Tuesday, July 07, 2009

Five Crazy, Wacky, Bad, and Evil Geographic Ideas (Part 2)

Part 1 here

Isolationism

Trade, immigration, and political cooperation all have benefits that, when properly applied, greatly outweigh any associated negatives. Goods are exchanged for rare or previously enviable resources, bright minds and manual labor allow for increased productivity, and protection and joint-development flourish. However, sometimes an advanced culture (or a culture that thinks itself advanced) decides that foreigners are a disease and need to be kept away. So the advanced culture cuts itself off from the world. The culture begins a slow decay while neighbors continue to improve. Eventually foreign states look at the once-great backwater and decide the area is ripe for invasion, colonization, or dominance. Imperial China languished because of isolation. North Korea once was industrial while South Korea only had farms. It is possible for countries to recover from isolation, like Japan after the United States opened it up, but it can come at a cost (Japan's rapid rise caused social chaos that allowed for a technocratic military to seize power).

Spaceship Earth-like thinking in geographers

I will scream if I here the term "spaceship earth" uttered by a geographer again if it does not immediately relate to the ecosystem. The theory of spaceship earth states Earth is an enclosed system with a finite amount of resources available to its inhabitants. Further, spaceship earth constricts geographers to studying things from the planet's core to edge of the atmosphere.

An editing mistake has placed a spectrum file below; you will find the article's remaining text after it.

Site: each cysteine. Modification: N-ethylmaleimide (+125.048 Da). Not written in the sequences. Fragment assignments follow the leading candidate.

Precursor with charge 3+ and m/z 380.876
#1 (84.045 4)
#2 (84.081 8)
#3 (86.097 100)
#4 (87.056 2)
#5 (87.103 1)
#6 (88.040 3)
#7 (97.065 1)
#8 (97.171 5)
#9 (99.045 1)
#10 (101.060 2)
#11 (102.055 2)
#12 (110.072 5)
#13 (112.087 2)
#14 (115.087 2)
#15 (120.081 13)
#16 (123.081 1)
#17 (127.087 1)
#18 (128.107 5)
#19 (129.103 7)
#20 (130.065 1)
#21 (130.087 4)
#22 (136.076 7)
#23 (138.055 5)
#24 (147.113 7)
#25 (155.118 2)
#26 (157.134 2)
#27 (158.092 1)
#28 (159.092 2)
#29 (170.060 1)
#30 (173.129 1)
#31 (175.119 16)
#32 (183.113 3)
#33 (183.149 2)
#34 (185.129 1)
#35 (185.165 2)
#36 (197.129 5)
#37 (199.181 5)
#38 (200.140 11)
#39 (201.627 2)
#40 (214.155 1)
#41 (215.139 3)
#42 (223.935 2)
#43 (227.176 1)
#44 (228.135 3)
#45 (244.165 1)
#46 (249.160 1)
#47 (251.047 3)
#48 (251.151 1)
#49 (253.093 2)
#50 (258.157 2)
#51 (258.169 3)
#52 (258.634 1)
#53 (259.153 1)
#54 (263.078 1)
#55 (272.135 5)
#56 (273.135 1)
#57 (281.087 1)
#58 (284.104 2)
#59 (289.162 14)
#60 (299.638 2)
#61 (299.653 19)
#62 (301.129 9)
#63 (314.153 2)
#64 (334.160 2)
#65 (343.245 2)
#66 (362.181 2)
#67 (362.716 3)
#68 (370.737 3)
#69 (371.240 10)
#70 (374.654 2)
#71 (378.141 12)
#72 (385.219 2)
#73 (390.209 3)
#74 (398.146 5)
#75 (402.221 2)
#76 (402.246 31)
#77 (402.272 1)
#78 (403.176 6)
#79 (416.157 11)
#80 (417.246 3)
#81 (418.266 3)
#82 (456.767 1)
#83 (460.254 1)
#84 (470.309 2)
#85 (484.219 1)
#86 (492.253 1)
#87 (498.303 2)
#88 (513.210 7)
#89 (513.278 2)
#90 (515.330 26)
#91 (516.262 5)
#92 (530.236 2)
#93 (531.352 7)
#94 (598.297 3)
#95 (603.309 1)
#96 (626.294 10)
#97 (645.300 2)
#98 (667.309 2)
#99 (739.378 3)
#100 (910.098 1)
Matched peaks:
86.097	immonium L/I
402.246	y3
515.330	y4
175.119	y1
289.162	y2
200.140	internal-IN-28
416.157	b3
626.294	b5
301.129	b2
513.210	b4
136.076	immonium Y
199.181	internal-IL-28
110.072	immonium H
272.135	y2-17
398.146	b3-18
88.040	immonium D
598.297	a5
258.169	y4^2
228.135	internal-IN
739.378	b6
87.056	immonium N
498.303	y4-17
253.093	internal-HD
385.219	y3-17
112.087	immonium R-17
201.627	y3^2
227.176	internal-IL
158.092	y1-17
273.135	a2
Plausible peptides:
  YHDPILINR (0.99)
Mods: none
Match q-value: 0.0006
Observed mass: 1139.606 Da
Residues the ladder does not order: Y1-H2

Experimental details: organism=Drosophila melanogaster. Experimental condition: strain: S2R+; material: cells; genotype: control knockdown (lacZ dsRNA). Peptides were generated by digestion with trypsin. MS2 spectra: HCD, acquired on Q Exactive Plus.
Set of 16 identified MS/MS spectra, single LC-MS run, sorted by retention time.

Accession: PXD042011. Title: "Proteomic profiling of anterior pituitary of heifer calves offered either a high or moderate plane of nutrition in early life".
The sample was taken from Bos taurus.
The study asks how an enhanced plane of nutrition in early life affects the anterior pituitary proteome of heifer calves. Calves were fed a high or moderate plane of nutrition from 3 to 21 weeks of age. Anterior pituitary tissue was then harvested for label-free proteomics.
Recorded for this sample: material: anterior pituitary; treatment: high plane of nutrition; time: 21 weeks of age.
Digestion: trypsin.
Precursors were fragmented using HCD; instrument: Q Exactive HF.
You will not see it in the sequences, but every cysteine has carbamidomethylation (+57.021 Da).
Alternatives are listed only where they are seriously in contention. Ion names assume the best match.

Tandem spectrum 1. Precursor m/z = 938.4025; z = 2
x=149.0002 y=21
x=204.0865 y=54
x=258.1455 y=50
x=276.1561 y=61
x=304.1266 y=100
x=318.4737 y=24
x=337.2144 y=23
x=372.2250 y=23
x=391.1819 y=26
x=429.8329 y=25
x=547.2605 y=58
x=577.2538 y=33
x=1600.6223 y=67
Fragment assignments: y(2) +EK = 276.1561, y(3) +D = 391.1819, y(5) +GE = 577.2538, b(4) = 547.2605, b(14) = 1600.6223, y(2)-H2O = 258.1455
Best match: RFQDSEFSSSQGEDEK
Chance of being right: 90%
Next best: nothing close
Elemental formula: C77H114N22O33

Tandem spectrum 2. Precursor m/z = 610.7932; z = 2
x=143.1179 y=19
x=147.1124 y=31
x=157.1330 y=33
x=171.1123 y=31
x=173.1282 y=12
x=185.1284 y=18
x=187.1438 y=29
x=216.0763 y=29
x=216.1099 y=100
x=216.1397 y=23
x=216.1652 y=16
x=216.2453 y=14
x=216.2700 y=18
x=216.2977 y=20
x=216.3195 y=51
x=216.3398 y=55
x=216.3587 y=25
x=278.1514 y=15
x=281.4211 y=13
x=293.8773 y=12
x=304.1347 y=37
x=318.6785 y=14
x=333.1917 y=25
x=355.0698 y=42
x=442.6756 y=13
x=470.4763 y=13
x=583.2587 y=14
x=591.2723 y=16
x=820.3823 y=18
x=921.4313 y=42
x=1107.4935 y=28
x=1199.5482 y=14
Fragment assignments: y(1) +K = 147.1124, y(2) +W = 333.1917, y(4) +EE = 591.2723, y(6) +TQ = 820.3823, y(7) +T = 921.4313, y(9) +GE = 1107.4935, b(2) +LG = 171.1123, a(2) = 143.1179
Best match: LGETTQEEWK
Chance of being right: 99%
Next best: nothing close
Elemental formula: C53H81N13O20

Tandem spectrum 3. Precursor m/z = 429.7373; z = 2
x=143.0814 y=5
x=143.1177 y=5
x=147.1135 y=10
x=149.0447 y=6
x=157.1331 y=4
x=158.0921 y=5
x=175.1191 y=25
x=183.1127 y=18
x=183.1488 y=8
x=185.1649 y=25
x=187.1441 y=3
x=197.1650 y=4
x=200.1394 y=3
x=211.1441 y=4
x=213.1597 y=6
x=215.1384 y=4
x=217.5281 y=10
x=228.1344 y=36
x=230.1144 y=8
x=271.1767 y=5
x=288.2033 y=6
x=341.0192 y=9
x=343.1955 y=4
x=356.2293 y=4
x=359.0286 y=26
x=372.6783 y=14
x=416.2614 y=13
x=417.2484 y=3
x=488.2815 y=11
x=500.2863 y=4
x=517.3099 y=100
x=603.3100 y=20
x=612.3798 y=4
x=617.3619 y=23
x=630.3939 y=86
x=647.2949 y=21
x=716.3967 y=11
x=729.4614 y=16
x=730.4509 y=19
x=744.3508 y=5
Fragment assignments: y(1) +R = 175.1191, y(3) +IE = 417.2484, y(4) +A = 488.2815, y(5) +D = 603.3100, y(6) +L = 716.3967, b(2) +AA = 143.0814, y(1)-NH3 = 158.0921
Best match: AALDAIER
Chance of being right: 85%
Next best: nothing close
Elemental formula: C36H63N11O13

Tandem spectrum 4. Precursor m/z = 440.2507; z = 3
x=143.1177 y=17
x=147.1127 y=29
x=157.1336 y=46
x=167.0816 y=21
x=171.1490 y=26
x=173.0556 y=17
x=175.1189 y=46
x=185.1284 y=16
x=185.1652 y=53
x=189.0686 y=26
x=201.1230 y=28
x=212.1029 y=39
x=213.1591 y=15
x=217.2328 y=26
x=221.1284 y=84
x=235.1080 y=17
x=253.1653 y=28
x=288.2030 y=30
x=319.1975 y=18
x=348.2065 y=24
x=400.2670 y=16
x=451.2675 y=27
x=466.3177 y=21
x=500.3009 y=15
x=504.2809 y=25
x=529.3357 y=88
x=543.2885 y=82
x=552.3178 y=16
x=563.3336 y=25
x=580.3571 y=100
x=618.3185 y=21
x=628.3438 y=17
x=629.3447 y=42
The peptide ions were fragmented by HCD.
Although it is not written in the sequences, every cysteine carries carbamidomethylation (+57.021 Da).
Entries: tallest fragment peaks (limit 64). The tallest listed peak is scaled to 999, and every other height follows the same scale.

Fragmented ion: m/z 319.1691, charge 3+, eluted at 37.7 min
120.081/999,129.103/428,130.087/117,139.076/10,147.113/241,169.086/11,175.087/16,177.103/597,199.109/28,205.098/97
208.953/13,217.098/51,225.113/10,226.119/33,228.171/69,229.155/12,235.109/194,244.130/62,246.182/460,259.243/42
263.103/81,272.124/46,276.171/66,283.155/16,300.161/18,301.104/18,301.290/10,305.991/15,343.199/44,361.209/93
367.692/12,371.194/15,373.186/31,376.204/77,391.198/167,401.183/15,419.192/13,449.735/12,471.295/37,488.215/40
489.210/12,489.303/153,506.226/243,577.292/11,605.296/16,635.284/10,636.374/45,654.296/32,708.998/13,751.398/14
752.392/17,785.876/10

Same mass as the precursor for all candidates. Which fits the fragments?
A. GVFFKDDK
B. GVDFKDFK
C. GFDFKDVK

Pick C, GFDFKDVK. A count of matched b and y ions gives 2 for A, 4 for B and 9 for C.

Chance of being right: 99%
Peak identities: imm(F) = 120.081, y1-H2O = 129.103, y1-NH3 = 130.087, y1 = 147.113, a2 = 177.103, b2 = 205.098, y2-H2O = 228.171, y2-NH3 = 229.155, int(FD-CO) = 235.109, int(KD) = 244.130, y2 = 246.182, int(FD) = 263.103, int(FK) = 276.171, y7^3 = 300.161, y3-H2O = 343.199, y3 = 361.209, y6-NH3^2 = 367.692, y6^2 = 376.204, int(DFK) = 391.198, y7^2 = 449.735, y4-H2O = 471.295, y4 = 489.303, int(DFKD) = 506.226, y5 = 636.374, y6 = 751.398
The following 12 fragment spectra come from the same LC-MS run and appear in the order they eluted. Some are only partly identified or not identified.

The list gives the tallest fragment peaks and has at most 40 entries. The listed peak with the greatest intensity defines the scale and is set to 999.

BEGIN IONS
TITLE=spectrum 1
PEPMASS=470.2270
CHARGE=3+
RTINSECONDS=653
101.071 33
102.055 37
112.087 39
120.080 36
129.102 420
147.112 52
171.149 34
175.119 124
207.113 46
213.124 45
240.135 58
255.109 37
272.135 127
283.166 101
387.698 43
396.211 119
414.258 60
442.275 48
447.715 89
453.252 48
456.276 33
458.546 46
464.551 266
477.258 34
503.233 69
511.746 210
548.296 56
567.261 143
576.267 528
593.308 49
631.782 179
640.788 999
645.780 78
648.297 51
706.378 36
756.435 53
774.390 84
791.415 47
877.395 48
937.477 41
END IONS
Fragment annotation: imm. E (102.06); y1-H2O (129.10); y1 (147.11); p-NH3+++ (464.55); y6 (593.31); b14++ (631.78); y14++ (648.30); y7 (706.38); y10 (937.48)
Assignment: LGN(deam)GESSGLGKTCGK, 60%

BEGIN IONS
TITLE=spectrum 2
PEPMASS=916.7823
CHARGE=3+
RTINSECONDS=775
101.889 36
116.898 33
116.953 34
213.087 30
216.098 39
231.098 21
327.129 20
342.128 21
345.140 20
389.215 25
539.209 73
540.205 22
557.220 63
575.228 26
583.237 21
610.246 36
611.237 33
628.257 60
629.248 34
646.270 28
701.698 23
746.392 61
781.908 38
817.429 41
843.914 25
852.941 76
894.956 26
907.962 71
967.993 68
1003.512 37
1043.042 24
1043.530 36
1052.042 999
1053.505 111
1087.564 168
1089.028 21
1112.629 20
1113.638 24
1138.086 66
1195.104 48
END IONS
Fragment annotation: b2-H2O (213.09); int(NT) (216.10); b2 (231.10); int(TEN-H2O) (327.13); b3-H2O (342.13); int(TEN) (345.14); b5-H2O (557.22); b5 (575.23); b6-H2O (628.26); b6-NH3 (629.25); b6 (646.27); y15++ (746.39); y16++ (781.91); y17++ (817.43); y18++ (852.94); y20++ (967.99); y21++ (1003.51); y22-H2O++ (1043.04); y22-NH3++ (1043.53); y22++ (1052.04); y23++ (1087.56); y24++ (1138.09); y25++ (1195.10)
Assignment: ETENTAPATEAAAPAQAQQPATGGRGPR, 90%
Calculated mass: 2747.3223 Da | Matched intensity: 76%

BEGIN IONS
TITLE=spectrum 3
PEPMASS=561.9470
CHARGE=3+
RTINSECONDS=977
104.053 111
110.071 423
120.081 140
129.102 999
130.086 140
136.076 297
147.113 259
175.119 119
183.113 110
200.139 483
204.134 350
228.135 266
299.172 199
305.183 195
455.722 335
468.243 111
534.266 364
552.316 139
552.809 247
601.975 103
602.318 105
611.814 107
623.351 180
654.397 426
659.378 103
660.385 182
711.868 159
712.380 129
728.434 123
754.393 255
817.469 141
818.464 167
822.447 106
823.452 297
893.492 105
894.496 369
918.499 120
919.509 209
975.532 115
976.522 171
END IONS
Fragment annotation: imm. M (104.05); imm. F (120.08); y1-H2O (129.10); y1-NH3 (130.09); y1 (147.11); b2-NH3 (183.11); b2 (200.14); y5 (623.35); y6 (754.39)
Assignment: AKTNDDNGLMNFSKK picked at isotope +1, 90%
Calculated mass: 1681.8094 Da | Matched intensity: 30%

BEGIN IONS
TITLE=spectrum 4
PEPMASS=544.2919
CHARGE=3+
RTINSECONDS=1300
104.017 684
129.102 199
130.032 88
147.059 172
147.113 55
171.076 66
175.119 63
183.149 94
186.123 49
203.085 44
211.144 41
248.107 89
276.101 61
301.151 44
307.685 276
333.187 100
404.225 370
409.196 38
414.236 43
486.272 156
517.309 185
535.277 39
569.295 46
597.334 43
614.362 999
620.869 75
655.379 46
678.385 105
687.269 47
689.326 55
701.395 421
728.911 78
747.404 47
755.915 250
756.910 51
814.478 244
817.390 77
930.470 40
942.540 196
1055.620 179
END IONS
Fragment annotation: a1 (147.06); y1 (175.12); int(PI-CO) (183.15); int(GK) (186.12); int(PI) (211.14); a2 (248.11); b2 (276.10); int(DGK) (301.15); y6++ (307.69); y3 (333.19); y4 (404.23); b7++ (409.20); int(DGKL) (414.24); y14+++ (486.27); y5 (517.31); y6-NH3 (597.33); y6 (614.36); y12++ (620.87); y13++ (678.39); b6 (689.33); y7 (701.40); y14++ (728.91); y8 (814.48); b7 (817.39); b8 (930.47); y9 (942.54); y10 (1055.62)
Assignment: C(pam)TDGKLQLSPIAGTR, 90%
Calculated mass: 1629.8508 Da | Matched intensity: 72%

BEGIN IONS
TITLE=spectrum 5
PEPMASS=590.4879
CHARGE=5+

The theory ignores outside influence on the planet from the mundane (Sun heats the Earth, Moon's relationship to tides), to worthy of study (Sun's cycles effects on climate), to God-level impacts (Tunguska). It also voids the truth of resources off Earth that can be exploited for future use. Finally, it ties geographers down and closes our minds to geographical studies of the Moon, Mars, and other planets. This is a bold frontier that geologists are exploring without us. We must not be left behind.

Dishonorable mentions

Lebensraum-like theories: Homelands are all well and good. But when a culture decides that lesser races are an impediment to progress and must be removed for future growth, bad things happen.

Cultural relativism: "No right, no wrong." Sounds all well and good when studying others but it ignores fundamental values and evolution of one's culture. Is killing homosexuals, anti-female practices, or slavery right? What good is studying the world's problems if one does nothing about them?

1 comment:

Dan tdaxp said...

No destruction of the Aral Sea?